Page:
CEO panel opens up about changing retail universe

Leadership CEO panelORLANDO, Fla. — The four leaders on Furniture Today’s retail CEO panel have seen new brick-and-mortar competitors — sometimes each other — enter their markets recently.

But it became very clear during the recent Leadership Conference session that the real threat was everywhere online and represented in the audience: Amazon.

“In home furnishings, the big disruptor we have to pay attention to, even more than Wayfair, is Amazon,” said Keith Koenig, president and owner of Tamarac, Fla.-based City Furniture.

“Amazon is absolutely killing it at starting price merchandise. Wayfair is killing it (too) with enormous volume increase on very affordable furniture.”

City’s counter to this has included continuous investment in its digital platform and a shopping experience that pushes the inspirational envelope. Coming soon: an in-store augmented reality experience that can’t be duplicated online and assisted by tech-savvy sales associates guiding shoppers to view on store monitors large images of their rooms filled with City furniture and artificial intelligence-driven suggestions for coordinating rugs, lighting and other items.

The retailer also is changing up its assortment to give all-important Millennial shoppers what they are getting from Amazon and Wayfair — starting  priced goods to go along with fashion-forward better goods, including more $200 sofas (eight today vs. two, when City made the conversion to a full-line furniture store in 1994).

Koenig’s comments came during the well-received morning session moderated by Clarence Smith, president, chairman and CEO of Atlanta-based Havertys, and also featuring Irv Blumkin, CEO of Omaha, Neb.-based Nebraska Furniture Mart, and Brian Woods, CEO of San Diego-based Jerome’s Furniture.

Woods agreed with Koenig’s take on Amazon, noting that last year, the debate was whether it was Wayfair or all the B2C bedding players posing the biggest threat, but “we’re seeing Amazon as the aggressive player going after low-price merchandise,” he said.

“Every one of these players in every form takes a piece of our pie,” added NFM’s Blumkin.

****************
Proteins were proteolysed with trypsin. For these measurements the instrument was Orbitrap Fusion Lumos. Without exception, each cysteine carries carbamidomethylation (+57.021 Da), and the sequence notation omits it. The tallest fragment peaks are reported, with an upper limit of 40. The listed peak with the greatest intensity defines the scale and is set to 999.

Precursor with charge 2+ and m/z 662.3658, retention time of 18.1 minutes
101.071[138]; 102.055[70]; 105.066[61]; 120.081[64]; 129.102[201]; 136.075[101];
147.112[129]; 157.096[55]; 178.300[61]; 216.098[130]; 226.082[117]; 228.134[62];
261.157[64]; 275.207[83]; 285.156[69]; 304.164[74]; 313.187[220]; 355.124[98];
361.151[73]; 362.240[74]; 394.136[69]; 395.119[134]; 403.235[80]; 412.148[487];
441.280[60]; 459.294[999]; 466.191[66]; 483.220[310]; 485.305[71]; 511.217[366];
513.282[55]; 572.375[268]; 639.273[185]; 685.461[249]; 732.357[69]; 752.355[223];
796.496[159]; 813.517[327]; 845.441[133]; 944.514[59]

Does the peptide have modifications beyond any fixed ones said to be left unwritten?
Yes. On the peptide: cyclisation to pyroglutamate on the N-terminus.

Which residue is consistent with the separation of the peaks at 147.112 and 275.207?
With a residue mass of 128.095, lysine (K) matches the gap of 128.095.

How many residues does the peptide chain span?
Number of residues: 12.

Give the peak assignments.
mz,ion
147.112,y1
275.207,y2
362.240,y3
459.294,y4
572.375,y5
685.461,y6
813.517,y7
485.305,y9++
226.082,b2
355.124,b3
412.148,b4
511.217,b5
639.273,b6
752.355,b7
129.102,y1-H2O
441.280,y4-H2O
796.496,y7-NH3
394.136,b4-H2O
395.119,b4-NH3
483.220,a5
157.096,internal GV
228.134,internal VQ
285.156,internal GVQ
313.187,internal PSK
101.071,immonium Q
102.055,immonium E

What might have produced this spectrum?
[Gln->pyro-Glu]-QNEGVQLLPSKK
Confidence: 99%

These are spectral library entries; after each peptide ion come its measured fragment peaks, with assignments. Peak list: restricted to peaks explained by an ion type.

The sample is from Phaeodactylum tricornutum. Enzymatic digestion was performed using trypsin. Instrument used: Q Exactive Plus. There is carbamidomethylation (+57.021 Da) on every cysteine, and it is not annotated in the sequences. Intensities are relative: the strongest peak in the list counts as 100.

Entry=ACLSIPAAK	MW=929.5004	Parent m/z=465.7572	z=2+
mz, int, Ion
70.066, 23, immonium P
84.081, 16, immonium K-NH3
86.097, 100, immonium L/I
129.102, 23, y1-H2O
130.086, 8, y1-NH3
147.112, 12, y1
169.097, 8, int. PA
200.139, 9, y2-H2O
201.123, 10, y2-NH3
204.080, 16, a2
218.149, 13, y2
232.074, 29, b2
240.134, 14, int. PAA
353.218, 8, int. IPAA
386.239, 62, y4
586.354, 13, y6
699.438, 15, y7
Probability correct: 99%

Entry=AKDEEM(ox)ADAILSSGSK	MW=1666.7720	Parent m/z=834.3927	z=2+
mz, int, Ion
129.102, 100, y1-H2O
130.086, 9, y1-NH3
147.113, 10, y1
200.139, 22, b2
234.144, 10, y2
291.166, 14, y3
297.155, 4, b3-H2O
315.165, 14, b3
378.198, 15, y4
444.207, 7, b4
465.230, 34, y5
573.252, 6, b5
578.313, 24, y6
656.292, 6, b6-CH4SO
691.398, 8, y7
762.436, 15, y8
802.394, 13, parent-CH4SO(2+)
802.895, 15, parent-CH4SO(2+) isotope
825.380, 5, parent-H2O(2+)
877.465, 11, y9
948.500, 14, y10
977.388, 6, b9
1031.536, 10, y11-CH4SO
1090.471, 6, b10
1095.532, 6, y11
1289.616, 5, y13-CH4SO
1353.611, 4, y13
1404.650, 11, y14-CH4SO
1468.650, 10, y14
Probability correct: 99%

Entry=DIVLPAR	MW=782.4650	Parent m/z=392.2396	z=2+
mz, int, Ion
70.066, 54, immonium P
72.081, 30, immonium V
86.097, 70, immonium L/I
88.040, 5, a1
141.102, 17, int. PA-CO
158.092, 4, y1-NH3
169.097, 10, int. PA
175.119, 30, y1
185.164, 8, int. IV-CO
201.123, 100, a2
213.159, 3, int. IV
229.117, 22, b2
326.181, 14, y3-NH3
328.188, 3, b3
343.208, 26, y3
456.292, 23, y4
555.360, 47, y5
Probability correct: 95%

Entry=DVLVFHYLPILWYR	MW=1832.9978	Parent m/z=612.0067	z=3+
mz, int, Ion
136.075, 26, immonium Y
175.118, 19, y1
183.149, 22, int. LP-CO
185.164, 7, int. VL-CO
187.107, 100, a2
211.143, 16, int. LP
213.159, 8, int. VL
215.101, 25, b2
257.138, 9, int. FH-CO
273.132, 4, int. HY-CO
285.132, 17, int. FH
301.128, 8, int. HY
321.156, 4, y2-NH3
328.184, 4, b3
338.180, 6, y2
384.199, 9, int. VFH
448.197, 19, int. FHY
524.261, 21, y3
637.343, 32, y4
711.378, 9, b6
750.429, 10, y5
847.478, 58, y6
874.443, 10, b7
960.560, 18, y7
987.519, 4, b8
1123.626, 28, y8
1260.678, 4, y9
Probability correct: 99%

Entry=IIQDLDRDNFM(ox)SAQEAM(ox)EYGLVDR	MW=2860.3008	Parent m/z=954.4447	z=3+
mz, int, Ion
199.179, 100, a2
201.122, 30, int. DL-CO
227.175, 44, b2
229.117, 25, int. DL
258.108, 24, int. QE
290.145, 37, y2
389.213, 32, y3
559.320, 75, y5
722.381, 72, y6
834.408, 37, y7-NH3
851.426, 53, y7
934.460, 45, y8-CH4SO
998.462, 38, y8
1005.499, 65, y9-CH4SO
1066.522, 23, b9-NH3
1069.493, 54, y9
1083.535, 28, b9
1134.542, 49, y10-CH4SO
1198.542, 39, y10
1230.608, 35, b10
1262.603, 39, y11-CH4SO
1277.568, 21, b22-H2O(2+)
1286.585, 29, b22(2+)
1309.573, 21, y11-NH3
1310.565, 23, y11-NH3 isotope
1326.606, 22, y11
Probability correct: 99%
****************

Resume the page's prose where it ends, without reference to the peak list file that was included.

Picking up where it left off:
“They’re attacking us and being disruptive. You have to change, and you have to service the customer the way they want to be serviced.”

Digitally, “you have to be very aggressive,” he said. “If you stand still or stay in your traditional box, you won’t survive.”

Havertys has taken a multi-pronged approach to this and other competition that has included everything from a deep concentration on Havertys-branded product, to the bigger tickets that come from its growing complimentary design service and custom order business, to a better web experience that’s consistent with the store experience. The company’s biggest investment this coming year will be in IT, Havertys’ Smith said, and its biggest department by far is its IT staff.

More marketing dollars are going into mobile, social media and other electronic media, “and we’ve moved away from print,” he said.

The CEOs touched on many other topics top-of-mind for attendees here and other industry leaders as well.

Private ownership vs. public vs. private equity.
The panelists favored the private and public routes, with Koenig noting many private equity firms, although not all, have a record of buying, holding for a short period of time and saddling the businesses with debt before they collapse, taking employees with long careers down with them.

“They’re in the money business. We’re in the furniture business,” he said.

Smith noted how Havertys went public in 1929, just before the stock market crash, but in general it has been a positive arrangement.

“It’s an opportunity for us to let team members be a part of that,” he said, noting how Havertys managers and leaders receive stock grants, giving them the opportunity “to grow along with us.”

Public financial reporting has been good for the company, too, he added. “It makes us operate better. We’re more transparent.”

Blumkin’s Nebraska Furniture Mart, meanwhile, is in the unusual position of being part of a giant public company — Warren Buffett’s Berkshire Hathaway — while getting to operate like it’s not.